find a little good, live

The view from the top

The year’s first travel opportunity came right at that time I needed something foreign. Right when my daily routine was feeling a little too routine, and the newness of the job had worn off. When the weight of monotony and winter were becoming more than I could seem to bear. The promise of something completely new–unexplored territory and the inevitability of learning–were my sole motivations over the last few weeks.

Travel, for me, has always been a means of finding perspective. It’s the first lesson of mission trips that I, like most, originally arrived on foreign ground unprepared for. Exposure to vastly different cultures and lifestyles has the power to redefine home, especially when that home’s the U.S.

This particular trip was nearby, though we did cross a border. The Canadian border opened the door to a lot of French and a lot more cold, but for the most part the culture wasn’t the difference. The difference was the freedom and the indulgence that come with vacation. The justification to splurge on my rigid diet, the means to take advantage of excursions, and the time to relax and engage in adventure.

Going somewhere new is by virtue an adventure, and its full potential is in unraveling all that’s unfamiliar. I’ve been to Canada, for dinner once. I’ve skied and given up on skiing a time or two. I’d never been to the adorable village that is Mont Tremblant, though. I’d never gone tubing or dogsledding or snowmobiling, either. And if you’re going to choose an above-ground, below-freezing destination you must do as the locals do, and bundle up.

So we swallowed our pride and endured the never-ending stares as the only pedestrians at the top of the mountain, because the view was worth seeing and photographing and freezing for. We drove a sled led by a pack of six huskies up and down hills through 10 km of completely uninhabited woodlands. We huffed uphill and cussed downhill and cheered our team on. Our toes froze and we screamed a bit shamefully, but we laughed hysterically and loved those dogs.

We rode snowmobiles outfitted in jumpsuits, face masks and astronaut-esque helmets. We froze as we sped over 100 mph on what was once a train track through the wilderness. We shouted, admittedly fist-pumped, and some of us tipped over, but we had so much fun on that ride. We played among children, connecting four tubes and flying down a hill hoping to run off-course. We threw snowballs, we threw each other, and we made snow angels while we were down.

We ate Italian, Thai and steak in little woodsy cabins in our picturesque little village. We bought into the maple leaf cookies with maple syrup filling as if we believed it was regional cuisine. We paid $20 for a 4×6 photo and another $20 to ride the lift, because tourists are suckers especially when they’re cold. We got the best massages of our lives and bathed with strangers in communal baths, because it was part of the experience.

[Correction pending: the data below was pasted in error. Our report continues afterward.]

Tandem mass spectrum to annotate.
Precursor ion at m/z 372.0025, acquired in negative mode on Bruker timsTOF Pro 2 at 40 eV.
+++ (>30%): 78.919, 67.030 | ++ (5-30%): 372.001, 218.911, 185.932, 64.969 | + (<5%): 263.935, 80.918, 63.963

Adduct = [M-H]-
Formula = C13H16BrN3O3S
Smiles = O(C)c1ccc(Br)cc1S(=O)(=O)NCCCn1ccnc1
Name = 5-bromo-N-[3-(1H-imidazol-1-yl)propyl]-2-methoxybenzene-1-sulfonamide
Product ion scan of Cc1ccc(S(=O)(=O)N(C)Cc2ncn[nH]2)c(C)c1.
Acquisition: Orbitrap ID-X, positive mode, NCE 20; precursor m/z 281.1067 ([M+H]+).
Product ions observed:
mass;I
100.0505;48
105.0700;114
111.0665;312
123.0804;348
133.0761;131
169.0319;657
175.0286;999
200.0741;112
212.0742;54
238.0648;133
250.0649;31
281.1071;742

As with anything, that experience was bound to resonate differently with each of us. For Joel, the entire trip was about snowboarding on every inch of that mountain, while much of my trip was about completely avoiding going down that mountain. There’s no question we all enjoyed the speed of the snowmobiles, the endless food and wine, the laughter among friends, and the escape from our busy, city lives. But for me, the liberating wind in my face on that frightful ride and the excitement of attempting winter recreation was entirely therapeutic. I thrive on that newness, on trying something for the first time, and nothing compares to being at the top of a mountain–physically standing closer to the heavens and absorbing the awe of all God’s made. The view from the top will always take me there and remind me to find perspective about anything less enchanting.

Then you go back. You drive an hour and a half to the airport, you spend two hours in customs, you await your hour delay, and you go home. No one likes that part, and it’s the only consistent thing with travel. We’re lucky though–not everyone gets to descend on the greatest skyline on earth. Not everyone’s city is so distinct you can recognize it from 30,000 feet. We come home to the Empire State building and that black abyss that represents Central Park and everything in between. And when that comes into view in your little airplane window, when the Statue of Liberty floats by in all its grandeur, you feel that familiar sense of pride about what we call home. That feeling that swells up every time you return to the island over a bridge, see a landmark you frequent in a movie, or hear a success story of a dancer on Broadway or a designer in fashion. You remember you live where that happens, and it’s already happened for you because you made it here.

With that kind of landing, the cold doesn’t feel quite as cold when you get back, and your job isn’t quite as monotonous as you’d thought. We take a break from the norm, from our day to day when we vacate, but we return with a new appreciation for it. Traveling the right way–transforming something foreign into something familiar and learned–awakes us from complacency in a refreshing way. And that has made all the difference this week.

  • a little good here: Mont Tremblant regularly hosts cycling events to support local causes like medical research and equipment.
  • a long way: Add the Défi Gatineau-Tremblant in June or Cyclo 200 in July to your itinerary. The proceeds go to promoting health amongst youth, hereditary disease research, and the Sainte-Agathe Hospital Medical Foundation.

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